• Video file

    Citation From the April 15, 2024, edition of Fox News' America's Newsroom

  • On Sunday Morning Futures, Jarrett attacked Merchan as “biased,” adding, “It’s as if Merchan has taken off his black robe, stepped down from the bench, and he is now sitting at the prosecution table determined to help engineer a wrongful conviction.” 

    Claims accusing Merchan of bias often revolved around his daughter’s work and his political donations, with figures on Fox arguing that the judge couldn’t be impartial in the face of those facts. 

    Hannity claimed, “This judge is a Democrat, this judge donated to Joe Biden, Trump’s opponent,” adding, “The judge, meanwhile, doesn’t seem to understand the concept of a fair trial.” After listing some complaints he asked, “Is that not somebody that comes across as abusively biased?” 

    On the so-called news show The Faulkner Focus, Terrell called the judge “compromised,” stating, “He should have been recused from this case. He was placed in this position to inflict this type of political damage to Trump. And I’ll tell you right now, he cannot be impartial given the fact of his daughter.” 

    After anchor Harris Faulkner claimed it seemed like “legal terrorism.” Terrell added on, “Very simply, the judge is hostile to President Trump, he has a dislike towards President Trump, and I’ll tell you right now, the fix is in.”

  • Video file

    Citation From the April 23, 2024, edition of Fox News' The Faulkner Focus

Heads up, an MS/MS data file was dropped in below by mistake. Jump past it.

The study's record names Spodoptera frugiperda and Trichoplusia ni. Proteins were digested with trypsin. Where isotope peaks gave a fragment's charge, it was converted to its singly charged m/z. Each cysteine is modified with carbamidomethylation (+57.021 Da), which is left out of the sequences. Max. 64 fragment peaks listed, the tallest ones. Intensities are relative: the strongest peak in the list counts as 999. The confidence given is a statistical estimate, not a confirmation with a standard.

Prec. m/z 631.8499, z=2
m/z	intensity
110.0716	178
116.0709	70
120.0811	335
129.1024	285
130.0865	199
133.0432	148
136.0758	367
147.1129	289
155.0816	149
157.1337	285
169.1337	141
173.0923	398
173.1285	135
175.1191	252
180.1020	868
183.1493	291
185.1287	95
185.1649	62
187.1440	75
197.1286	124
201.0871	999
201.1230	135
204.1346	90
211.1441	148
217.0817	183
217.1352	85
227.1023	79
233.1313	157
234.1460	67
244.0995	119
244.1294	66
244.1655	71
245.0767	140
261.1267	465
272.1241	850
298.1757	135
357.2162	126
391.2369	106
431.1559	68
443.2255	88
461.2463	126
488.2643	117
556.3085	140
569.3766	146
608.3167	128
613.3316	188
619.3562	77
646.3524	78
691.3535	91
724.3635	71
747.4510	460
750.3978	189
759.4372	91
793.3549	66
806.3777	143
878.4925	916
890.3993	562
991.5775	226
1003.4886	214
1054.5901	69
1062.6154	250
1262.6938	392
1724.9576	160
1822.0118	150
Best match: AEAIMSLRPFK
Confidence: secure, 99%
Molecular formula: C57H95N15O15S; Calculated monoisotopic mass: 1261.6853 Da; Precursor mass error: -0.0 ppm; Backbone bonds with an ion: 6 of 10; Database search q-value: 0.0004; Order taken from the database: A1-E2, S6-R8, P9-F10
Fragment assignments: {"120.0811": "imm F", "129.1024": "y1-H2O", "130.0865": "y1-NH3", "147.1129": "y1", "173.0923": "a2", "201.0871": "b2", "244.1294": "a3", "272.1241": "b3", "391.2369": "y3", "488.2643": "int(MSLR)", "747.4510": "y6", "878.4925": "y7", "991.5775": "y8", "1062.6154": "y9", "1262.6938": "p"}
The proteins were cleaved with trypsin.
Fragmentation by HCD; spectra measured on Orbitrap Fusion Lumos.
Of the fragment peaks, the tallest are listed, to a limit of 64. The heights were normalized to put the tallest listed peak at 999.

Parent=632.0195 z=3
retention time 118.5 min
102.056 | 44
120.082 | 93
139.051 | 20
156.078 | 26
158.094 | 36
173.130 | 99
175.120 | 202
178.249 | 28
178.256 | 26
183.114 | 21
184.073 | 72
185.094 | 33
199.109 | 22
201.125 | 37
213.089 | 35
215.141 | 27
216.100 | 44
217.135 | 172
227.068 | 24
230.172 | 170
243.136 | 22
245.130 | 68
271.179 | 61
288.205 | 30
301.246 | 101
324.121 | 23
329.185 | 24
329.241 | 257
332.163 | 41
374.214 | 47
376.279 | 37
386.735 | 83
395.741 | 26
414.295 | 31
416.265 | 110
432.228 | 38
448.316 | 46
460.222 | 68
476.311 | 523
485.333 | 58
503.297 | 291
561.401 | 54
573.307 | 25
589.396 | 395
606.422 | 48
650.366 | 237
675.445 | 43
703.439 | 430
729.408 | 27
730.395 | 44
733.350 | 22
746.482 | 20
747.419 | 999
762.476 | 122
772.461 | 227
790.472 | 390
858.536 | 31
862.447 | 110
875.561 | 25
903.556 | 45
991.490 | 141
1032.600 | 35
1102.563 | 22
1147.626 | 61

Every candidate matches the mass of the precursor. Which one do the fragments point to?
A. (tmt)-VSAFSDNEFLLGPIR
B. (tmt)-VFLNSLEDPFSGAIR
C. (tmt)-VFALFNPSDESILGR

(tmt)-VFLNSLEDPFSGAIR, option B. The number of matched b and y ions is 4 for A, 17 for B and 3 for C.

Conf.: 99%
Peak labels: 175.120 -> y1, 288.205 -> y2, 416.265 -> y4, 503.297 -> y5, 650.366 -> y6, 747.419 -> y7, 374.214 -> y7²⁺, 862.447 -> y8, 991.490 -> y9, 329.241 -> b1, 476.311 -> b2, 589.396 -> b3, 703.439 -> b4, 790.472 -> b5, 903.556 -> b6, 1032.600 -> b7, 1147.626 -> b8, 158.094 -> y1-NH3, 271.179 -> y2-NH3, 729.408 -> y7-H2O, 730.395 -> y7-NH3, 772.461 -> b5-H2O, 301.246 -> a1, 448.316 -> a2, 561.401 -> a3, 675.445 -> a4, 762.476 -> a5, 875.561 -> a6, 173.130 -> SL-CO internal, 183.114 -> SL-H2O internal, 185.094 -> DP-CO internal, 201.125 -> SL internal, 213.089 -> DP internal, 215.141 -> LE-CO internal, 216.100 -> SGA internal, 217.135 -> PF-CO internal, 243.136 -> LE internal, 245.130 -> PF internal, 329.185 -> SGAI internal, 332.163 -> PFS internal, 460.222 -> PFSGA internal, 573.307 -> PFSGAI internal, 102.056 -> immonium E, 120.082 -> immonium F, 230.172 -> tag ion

• During her May 7 opening host monologue, Ingraham claimed that Merchan had “validated Trump’s most scathing criticisms of him as a supremely biased and conflicted judge.” She went on later in the monologue to state that “the judge himself is severely compromised.” 

    Merchan isn’t the only person involved in this case whom Fox has attacked. Media Matters previously documented the network’s campaign to undermine the jury, and Fox has smeared the lead prosecutor Matthew Colangelo as well. This pattern of going after figures central to Trump’s trial suggests the network is planting seeds for its viewers to dismiss the outcome of the case if it goes against Trump. 

  • Methodology

  • Media Matters searched transcripts in the SnapStream video database for all original programming on Fox News Channel for the term “Merchan” or any of the terms “Trump,” “hush,” or “Stormy” or any of the terms “Manhattan,” “New York,” “NYC,” or “Bragg” and the term “trial” all within the same paragraph as the term “judge” from April 15, 2024, when jury selection for former President Donald Trump's Manhattan criminal trial trial began, through May 21, 2024.

    We included claims, which we defined as instances of uninterrupted blocks of speech from a single speaker that attacked the impartiality of Judge Juan Merchan. For host monologues, headlines, and correspondent reports, we defined a claim as the speech between read quotes and played clips. We did not consider the speech within read quotes or played clips unless a speaker in the segment positively affirmed said speech either directly before or after the quote was read or the clip was played.

    We then reviewed the identified claims for whether they suggested that Merchan is anti-Trump, that Merchan or his handling of the case is biased or unfair, that Merchan should recuse himself from the case, or that Merchan has a conflict of interest.